They had travelled a short distance when Cassidy caught up with them. She quickly wiped her dirt and tear streaked face before reaching them. She took the lead again, following the markings she herself had written as a child.
They had questioned the elders, gaining vague reassurances and unsatisfactory answers. There was a greater threat to Fairfield and the other communities. Now they were supposed to hide and await an escape attempt.
“What did he say?” Frida said, speeding up her pace to walk alongside Cassidy. Cassidy just held up her finger, pointing it at the roof.
"So, how do we know what's going on up there?" asked Jacob.
"I think we can trust the Domarrah," said Cassidy, "and my own brother." Although the others were not convinced that even she believed that.
They had reached a narrow side chamber that lead through into a wider compartment.
"I'd feel safer following the Mystic Frog," said Frida. She indicated one of Cassidy's juvenile scribbles, a crude frog shaped symbol scrawled across a redundant warning sign.
"It's upside down," said Jacob. He placed his palm on the metal plate and rotated it. The plate hid a small recess, empty except for a desiccated grey orange. The grey husk rolled out onto his hand. Behind it he could see the pale blue fluorescence of a Lashline. He stepped away to allow Frida access.
"Always trust the Mystic Frog," said Frida, as she began uncoiling wire from the delicate device around her neck. "I may be a while."
She continued fiddling with the wire. Within a few moments she had taken her jacket off to untangle it. She clipped the wires to the Lashline, cupping the Tapbox device gently in her hand. Then she sat cross-legged, closed her eyes and concentrated.
The others watched her, waiting for something to happen.
"It's not really a frog," said Cassidy.
Nelya nodded. She explained to Cassidy that she had seen the symbol before, in the wilderness, in the places her people avoided. Her people would not communicate with the voices of the living ghosts.
Frida continued to nod her head to the sounds of the Lashlines. Cassidy rummaged through the food Ellis had wrapped for them, handing small parcels to Jacob and Nelya.
They ate without talking, waiting for Frida to finish. Coiling up her wire, she began to relate her assessment of what she had heard. The news from the Lashlines confirmed what they had guessed; the Grinders were not the only people out there. Something else was emerging from the East. The remoter outlying towns had ceased communication. Other towns were sending brief messages to friends and allies requesting assistance. From the West, from IronHaven, there was confusion; the city had become paranoid about outsiders and its citizens panicked by mysterious deaths.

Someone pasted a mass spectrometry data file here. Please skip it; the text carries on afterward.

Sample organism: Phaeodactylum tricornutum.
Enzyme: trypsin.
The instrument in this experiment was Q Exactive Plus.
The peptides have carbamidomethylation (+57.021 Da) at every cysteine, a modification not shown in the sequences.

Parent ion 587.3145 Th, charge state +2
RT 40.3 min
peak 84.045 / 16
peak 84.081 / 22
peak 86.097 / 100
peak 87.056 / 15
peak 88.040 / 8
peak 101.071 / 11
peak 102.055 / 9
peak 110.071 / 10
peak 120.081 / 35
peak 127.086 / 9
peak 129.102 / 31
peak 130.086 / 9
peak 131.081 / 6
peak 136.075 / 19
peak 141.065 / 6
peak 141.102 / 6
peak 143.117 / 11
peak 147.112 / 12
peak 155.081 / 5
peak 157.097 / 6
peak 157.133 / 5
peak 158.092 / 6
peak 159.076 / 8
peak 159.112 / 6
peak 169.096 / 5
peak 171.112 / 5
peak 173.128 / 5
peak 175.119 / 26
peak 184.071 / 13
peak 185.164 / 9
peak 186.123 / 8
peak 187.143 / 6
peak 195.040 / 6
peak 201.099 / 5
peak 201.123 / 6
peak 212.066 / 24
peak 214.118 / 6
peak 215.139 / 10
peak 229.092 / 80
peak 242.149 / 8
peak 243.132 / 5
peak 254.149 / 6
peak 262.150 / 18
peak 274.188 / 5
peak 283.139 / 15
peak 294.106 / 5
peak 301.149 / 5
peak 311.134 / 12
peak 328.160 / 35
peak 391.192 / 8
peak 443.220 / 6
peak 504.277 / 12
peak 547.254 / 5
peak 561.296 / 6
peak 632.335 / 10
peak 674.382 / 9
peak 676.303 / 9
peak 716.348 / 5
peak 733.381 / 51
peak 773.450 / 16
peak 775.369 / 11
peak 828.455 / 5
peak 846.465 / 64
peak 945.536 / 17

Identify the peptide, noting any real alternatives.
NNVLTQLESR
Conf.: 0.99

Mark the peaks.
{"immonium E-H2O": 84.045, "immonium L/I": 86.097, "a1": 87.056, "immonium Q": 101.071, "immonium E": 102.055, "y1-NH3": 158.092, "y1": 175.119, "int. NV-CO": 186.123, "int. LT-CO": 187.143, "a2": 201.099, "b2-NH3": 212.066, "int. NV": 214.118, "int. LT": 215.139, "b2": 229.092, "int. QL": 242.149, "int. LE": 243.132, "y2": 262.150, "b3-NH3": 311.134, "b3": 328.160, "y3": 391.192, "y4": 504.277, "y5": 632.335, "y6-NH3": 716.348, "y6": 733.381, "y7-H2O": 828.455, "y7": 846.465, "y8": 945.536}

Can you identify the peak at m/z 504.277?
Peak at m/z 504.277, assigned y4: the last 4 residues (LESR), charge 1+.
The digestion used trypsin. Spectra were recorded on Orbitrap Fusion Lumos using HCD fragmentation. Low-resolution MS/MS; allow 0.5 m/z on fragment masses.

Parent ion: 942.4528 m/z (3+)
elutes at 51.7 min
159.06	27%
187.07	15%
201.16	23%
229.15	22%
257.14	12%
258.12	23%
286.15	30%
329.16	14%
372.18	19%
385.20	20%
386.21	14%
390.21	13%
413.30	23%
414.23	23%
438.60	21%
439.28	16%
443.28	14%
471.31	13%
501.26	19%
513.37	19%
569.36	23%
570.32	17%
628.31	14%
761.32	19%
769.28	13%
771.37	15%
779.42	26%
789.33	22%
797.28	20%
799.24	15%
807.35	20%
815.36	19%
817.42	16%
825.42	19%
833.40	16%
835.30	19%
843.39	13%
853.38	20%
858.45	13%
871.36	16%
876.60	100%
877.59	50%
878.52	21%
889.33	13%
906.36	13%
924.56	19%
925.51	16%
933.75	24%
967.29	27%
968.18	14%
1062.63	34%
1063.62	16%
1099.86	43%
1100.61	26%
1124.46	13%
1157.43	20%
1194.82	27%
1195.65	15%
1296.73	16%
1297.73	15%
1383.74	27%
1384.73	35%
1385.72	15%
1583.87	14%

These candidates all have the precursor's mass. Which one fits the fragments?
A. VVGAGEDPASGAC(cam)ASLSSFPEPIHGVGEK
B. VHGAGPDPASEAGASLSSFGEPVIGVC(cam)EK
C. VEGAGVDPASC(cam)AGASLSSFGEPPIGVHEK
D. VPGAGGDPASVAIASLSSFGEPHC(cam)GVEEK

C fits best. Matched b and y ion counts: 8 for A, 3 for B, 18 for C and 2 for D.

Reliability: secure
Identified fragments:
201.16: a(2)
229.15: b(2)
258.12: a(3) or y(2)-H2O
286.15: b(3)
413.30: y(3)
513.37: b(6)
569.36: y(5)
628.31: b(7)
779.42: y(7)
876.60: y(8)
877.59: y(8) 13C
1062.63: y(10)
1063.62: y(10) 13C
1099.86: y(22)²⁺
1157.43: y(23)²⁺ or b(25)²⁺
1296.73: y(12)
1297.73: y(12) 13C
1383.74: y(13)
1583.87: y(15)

There was a solemn silence after Frida’s report. They had no option but to trust Ellis and the Domorrah, accept the escape plan, get out of town and keep running. Head North West, skirting the borders of IronHaven. They settled down to rest in the flickering light of torches. Trouble could find them later, now was a time to sleep.
The sunlight burnt their eyes as they emerged into the clear skied morning. A day had passed underground, a day of preparing and planning. The art of practical disguise was to blend in, to be boring, to avoid attention. Frida had learnt this travelling with the traders. She was proud of Nelya’s transformation into a Harvest boy. The loose overalls and dull colours hid the wild girl's form. Dressing the others was easy compared to Nelya, even with Cassidy reassuring her. Putting a Leercat in a clown suit may have been easier than covering her facial tattoos.
The early morning streets were still busy with locals and the numerous bright awnings of the caravans when they stepped out of their underground shelter. A non-descript group of farm workers wearing cloth masks, they were covered in a pale white dust from the outlying fields. Frida and Nelya, who were naturally darker than the others, looked unrecognisable. They walked through town, hoping that whatever deception Ellis had planned would work. There was no sign of Grinders; possibly they had retreated, waiting for Cassidy’s gang to leave. Passing through the caravan traders unrecognised, they travelled up the main Avenue. Ahead were the low walled buildings where the rescue would occur.
For a long while Cassidy stood looking back at the Oasis, the inn that had been her home for so long. The others could all relate to her sense of loss. Frida gave Cassidy a gentle nudge. Time to go. They all moved off in different directions, each taking the path assigned to them. The plan involved scampering along the centre of the low rooftops, avoiding the chance of being spotted by a casual observer from the ground.
The ochre mud brick courtyard was well hidden. There was one main exit, a wide archway leading out into the countryside. The only other access was from above. The group quickly descended the carved brick staircase. Stepping down into the courtyard, they could see movement in the alcoves that surrounded the central square. A deep green lichen covered the few areas of concrete or stone that extruded out of the mud brick surface. It grew especially thick in the dark alcove where five horses had been tied up. The horses continued to graze on the lichen as the group crossed the square towards them.
“I assume this is our escape plan,” said Jacob. Cassidy nodded.
“I assume you can all ride?” Cassidy asked.
Frida’s heart jumped. There alongside the other horses was her own, Gravity. They were riding out of here, right now. The gate was open, the road beckoned.
“But why have we got five?” Nelya said.